Improving chemotherapy for lung cancer patients
Advanced non-small cell lung cancer is very challenging to treat, so recent study results on vorinostat hold great promise for patients, says Suresh Ramalingam (hematology/ oncology).
Ramalingam and his team added vorinostat to a standard chemotherapy regimen of carboplatin and paclitaxel in patients with advanced non-small cell lung cancer and found that the addition of the anti-tumor agent increased effectiveness of the treatment. The combination increased response rates from 12.5% to 34% and demonstrated favorable trends for progression-free survival and overall survival.
"These results also open the door to evaluate other drugs that belong to this class of compounds for treatment of non-small cell lung cancer," says Ramalingam.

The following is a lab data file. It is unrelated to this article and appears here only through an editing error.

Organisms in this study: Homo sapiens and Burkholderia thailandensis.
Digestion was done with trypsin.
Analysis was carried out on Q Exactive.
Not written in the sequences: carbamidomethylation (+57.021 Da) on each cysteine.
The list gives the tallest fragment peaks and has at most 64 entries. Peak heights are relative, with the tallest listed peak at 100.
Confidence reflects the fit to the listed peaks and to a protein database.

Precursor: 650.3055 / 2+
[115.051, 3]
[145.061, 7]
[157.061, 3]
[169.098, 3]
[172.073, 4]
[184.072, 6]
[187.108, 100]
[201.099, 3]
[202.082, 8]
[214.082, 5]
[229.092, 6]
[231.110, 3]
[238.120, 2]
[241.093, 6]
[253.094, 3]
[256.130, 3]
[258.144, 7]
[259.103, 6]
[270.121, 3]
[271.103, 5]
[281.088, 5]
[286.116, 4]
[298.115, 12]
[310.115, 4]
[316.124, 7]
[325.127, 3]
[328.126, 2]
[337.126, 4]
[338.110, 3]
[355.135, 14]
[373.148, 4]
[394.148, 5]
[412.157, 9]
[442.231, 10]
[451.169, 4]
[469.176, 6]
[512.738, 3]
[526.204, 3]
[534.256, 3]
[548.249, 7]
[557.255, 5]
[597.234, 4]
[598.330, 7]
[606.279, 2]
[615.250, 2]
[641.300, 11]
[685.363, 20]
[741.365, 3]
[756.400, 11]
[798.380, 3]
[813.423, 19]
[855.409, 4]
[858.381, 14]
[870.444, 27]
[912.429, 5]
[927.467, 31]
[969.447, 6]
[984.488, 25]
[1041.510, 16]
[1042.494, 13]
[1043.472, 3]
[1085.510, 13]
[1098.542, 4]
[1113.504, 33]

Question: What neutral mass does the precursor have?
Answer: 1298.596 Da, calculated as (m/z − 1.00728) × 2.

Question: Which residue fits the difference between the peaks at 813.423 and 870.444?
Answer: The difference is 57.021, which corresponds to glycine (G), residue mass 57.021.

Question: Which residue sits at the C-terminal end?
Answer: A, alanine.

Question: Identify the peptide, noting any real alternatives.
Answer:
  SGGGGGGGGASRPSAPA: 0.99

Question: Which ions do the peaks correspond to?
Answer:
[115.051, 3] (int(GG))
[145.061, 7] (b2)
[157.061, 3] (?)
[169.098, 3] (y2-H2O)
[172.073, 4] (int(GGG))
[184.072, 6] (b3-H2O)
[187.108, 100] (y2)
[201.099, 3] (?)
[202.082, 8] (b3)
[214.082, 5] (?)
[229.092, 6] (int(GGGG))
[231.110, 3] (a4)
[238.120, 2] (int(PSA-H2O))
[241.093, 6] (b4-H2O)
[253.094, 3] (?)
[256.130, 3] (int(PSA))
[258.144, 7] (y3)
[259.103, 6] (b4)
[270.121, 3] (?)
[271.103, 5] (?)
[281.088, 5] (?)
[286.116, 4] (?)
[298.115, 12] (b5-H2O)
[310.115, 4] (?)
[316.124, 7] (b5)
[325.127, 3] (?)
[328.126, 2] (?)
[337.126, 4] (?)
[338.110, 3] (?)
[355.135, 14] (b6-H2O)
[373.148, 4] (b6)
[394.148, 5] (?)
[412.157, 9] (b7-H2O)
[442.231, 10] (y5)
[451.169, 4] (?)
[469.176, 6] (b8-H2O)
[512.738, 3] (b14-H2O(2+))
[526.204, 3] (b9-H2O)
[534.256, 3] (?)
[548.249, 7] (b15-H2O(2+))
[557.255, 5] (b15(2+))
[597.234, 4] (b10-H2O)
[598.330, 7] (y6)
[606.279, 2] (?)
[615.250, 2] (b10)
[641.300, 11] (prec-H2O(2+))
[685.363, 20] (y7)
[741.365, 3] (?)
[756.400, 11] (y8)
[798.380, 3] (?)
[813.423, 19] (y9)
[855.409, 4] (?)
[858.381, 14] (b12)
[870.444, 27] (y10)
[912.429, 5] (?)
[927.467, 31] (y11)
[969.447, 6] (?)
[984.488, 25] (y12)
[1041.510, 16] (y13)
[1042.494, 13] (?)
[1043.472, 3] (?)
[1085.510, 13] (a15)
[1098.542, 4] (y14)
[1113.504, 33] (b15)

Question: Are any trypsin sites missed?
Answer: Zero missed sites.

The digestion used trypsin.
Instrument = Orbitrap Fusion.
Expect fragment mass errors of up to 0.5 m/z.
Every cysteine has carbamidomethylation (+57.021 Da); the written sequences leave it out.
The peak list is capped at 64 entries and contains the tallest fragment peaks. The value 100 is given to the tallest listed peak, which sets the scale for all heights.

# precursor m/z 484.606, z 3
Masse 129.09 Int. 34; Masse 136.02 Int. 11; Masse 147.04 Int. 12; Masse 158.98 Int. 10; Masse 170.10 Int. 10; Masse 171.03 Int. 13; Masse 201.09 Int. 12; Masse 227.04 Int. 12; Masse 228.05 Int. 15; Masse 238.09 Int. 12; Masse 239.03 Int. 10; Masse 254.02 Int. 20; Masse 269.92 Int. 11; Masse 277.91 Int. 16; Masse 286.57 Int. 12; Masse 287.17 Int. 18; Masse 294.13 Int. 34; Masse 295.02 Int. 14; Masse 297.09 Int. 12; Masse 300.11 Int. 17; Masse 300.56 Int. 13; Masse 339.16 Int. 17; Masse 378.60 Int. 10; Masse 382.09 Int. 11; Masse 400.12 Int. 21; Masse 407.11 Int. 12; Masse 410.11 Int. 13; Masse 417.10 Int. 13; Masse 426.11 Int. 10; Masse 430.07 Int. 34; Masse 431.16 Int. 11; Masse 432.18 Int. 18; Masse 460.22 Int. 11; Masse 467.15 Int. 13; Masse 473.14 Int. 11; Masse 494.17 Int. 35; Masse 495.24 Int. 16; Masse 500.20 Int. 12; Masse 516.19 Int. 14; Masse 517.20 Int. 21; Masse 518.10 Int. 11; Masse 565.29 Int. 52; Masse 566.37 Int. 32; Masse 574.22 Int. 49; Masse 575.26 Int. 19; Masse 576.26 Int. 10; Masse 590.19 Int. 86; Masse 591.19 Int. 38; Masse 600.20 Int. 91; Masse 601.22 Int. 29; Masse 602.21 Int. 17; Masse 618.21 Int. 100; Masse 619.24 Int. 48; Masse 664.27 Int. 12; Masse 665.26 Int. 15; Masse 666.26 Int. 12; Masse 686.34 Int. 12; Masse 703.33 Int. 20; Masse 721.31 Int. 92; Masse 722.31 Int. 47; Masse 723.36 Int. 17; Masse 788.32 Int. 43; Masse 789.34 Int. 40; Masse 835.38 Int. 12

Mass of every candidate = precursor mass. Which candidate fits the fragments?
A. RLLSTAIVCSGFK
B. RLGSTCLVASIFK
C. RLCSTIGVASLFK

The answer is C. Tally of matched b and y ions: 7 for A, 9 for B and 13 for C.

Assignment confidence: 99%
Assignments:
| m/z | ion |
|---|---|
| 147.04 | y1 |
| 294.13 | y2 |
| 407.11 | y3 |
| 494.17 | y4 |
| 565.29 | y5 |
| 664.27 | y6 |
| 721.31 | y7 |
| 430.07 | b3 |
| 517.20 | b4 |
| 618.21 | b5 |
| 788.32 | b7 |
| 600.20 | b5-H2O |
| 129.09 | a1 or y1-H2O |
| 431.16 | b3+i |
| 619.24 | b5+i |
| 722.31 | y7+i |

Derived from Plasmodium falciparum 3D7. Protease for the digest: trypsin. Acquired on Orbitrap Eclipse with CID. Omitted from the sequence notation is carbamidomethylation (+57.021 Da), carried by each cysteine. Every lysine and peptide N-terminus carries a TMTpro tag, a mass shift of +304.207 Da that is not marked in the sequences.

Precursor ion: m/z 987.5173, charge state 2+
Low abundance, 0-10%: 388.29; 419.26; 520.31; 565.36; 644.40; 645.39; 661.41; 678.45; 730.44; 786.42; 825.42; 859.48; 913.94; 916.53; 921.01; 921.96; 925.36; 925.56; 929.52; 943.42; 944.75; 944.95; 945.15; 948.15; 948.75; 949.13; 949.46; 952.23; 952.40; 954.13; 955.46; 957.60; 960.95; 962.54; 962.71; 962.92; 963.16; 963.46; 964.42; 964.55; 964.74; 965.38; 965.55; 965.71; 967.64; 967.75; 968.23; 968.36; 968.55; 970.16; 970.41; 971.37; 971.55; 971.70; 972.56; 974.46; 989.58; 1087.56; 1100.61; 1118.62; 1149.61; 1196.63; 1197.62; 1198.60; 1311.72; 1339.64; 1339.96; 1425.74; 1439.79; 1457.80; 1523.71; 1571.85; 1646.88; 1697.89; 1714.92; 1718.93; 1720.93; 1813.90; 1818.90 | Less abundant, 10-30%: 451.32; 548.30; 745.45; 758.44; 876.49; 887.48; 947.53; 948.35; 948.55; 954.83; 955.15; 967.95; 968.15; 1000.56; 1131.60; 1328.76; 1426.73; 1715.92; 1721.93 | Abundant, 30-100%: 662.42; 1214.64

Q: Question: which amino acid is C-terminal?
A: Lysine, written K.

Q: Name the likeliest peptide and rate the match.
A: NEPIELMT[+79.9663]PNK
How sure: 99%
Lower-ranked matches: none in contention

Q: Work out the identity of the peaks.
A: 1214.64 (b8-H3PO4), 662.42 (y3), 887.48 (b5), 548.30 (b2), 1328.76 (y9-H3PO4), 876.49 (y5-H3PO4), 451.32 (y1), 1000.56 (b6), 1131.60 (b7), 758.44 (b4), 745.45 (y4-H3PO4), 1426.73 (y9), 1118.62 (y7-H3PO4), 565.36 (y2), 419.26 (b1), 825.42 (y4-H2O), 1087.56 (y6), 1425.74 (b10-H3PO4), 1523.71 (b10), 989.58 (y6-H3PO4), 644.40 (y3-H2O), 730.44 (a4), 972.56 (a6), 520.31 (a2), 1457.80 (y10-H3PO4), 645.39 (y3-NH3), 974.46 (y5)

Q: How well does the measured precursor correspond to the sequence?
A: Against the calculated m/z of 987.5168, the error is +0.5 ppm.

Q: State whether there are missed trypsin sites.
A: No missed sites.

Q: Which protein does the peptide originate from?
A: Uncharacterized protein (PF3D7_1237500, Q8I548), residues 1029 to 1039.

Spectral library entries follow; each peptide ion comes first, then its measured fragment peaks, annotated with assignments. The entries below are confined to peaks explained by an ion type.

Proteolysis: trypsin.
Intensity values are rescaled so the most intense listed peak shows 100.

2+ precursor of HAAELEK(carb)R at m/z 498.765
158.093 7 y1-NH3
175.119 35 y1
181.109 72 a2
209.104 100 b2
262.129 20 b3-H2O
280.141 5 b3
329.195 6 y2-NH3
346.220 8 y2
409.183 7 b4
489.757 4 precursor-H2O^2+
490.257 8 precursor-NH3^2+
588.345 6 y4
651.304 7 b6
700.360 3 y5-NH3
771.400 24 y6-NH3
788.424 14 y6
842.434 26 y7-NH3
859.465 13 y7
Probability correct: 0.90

Vorinostat is part of an emerging class of anti-tumor agents that interfere with enzymes known as histone deacetylases. Inhibiting these enzymes increases the level of acetylation, a reversible chemical modification, on proteins in the cell. Vorinostat may be affecting histones, abundant spool-like proteins around which the cell's DNA is wound, and other proteins important for cell division such as tubulin. Scientists believe these effects could enhance the DNA-damaging and cell division-inhibiting effects of carboplatin and paclitaxel, respectively.